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High Court upholds decision to nix Netanyahu TV appearance

Judges say request to overturn Central Elections Committee ban on airing ‘Stand-up Nation’ clip featuring PM was filed too close to scheduled broadcast time

Prime Minister Benjamin Netanyahu at a ceremony in Tel-Hai, northern Israel, February 23, 2021. (David Cohen/Flash90)
Prime Minister Benjamin Netanyahu at a ceremony in Tel-Hai, northern Israel, February 23, 2021. (David Cohen/Flash90)

The High Court of Justice on Tuesday rejected a petition to overturn a decision by the Central Elections Committee banning a comedy show from broadcasting a clip featuring Prime Minister Benjamin Netanyahu.

Netanyahu had been filmed on Channel 13’s “Stand-Up Nation,” with the episode set to air on Tuesday night.

In their decision, the panel of three judges ruled that the petition by Netanyahu’s Likud party to allow airing the clip had been filed too close to the scheduled broadcast of the show.

“In view of the proximity of the times to the date of the broadcast, it became clear immediately upon its submission that there was no choice but to reject it,” the judges wrote.

The court noted that although the Central Elections Committee had given its decision against airing the clip earlier in the day, the petition was not filed until 6 p.m. with the show scheduled for 9 p.m.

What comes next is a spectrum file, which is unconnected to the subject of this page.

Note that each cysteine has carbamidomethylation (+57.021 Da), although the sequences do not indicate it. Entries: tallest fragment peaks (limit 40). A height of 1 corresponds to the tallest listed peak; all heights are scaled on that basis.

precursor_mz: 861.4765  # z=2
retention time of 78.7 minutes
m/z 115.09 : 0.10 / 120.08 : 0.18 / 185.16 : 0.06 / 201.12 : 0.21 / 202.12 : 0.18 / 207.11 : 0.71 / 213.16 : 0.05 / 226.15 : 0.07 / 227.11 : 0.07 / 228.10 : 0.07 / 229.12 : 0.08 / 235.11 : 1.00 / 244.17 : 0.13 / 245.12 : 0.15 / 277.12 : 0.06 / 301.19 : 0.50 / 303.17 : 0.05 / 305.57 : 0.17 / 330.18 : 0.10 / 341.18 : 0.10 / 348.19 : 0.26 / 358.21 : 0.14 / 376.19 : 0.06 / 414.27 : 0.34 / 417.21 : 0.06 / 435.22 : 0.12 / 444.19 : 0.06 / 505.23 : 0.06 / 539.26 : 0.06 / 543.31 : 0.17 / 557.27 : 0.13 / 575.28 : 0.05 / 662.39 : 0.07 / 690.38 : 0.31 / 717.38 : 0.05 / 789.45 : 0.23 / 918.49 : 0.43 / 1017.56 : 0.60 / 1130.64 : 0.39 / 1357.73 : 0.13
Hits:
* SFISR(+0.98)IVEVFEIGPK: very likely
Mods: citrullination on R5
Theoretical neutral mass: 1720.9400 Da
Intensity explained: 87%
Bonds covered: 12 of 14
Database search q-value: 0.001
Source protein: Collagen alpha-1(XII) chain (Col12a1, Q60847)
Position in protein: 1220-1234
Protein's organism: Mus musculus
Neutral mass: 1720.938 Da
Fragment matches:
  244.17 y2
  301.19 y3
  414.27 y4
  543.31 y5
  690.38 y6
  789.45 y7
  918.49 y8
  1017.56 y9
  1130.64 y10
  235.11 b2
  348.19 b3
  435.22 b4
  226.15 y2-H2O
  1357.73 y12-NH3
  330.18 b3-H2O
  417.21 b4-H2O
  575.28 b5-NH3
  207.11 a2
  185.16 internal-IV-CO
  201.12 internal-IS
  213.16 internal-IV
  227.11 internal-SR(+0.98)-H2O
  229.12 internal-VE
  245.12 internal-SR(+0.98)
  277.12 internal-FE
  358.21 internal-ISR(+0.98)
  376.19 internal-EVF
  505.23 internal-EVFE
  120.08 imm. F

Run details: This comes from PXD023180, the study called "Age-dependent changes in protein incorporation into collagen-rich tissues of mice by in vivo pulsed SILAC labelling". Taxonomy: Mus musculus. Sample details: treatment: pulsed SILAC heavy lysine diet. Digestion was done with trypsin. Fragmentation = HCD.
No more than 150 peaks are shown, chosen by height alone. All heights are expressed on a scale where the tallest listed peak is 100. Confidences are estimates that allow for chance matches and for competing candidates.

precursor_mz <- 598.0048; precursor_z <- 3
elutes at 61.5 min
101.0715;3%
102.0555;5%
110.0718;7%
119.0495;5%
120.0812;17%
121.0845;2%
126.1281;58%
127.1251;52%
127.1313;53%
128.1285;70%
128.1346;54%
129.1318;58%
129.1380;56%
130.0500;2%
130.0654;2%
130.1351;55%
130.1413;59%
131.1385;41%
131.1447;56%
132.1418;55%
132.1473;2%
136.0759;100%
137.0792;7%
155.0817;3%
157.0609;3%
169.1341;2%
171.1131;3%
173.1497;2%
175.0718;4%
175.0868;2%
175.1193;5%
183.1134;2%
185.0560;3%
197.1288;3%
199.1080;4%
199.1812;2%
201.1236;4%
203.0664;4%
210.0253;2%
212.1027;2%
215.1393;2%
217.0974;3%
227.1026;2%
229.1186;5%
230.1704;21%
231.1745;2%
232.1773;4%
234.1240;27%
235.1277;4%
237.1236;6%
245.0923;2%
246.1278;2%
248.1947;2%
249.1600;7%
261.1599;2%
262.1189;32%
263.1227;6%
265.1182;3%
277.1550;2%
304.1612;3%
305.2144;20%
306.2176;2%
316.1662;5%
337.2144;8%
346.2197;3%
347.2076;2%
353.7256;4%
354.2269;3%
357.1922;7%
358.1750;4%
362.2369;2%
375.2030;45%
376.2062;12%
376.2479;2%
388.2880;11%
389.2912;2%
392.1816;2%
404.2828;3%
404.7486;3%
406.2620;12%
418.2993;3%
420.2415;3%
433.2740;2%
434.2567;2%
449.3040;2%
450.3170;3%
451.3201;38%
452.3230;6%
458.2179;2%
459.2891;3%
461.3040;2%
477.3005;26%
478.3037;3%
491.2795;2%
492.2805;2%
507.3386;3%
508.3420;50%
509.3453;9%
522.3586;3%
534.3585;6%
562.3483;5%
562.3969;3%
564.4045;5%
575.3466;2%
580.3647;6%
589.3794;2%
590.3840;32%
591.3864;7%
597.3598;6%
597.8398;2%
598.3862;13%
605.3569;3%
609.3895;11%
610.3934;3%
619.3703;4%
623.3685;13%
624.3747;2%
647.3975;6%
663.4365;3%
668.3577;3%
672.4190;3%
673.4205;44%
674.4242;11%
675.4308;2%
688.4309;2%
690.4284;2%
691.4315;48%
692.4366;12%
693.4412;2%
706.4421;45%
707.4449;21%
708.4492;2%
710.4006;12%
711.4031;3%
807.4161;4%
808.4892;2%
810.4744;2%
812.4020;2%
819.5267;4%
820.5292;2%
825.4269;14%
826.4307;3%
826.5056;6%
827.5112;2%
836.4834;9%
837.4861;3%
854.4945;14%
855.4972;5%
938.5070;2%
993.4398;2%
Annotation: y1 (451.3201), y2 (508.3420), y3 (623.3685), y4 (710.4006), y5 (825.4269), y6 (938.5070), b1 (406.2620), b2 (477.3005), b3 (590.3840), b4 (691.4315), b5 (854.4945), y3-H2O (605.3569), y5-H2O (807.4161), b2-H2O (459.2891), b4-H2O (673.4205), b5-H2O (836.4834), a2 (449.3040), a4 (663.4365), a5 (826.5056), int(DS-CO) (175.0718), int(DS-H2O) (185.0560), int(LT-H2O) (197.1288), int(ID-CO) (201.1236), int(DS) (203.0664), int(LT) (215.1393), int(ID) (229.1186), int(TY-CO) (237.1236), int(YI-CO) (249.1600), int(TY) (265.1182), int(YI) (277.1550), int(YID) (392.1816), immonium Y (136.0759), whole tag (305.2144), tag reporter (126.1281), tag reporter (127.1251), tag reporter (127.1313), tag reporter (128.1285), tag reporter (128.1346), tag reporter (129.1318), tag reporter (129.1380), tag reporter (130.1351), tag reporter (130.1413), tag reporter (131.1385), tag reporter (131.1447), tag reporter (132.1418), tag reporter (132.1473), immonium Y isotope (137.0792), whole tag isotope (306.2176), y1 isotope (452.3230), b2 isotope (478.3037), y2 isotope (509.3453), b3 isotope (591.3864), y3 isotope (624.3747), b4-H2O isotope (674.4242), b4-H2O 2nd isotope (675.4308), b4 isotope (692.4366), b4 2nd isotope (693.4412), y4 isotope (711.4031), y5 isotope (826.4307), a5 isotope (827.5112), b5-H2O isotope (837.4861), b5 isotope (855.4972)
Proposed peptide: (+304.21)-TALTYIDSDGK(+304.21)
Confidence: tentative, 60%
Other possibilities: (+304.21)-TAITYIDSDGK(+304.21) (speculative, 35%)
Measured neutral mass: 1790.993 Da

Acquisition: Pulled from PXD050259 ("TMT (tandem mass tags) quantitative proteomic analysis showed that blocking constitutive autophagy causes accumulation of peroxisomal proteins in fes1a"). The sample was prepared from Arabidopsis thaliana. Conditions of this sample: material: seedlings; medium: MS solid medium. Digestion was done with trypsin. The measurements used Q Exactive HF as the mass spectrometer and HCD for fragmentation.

“It is not to be expected that a petition submitted with such a tight deadline, such that it would require reaching a decision… in only 3 hours” could receive a proper hearing, they wrote.

Earlier in the day Judge Uzi Fogelman, chair of the elections committee, said that even though the segment was intended as entertainment, “throughout the clip, there are messages that relate directly to issues on the political agenda.”

Fogelman said the clip could be aired after the March 23 elections. He said it could not be shared earlier on the show’s social media accounts.

The Likud party claimed it was being “censored” while other politicians were being granted softball interviews on morning shows and the “Eretz Nehederet” political satire show is permitted to be on air.

“There cannot be one law for Likud and another for the rest,” the right-wing party said.

The Central Elections Committee is tasked with overseeing the national vote and upholding the campaign laws, including restrictions on electioneering on television ahead of the vote. Its rulings can be appealed to the Supreme Court.

In the run-up to the election, Israel’s fourth in two years, Netanyahu — who largely avoids giving interviews to Israeli media — has given a series of television and radio interviews, where he was grilled on the government’s response to the pandemic and his corruption trial.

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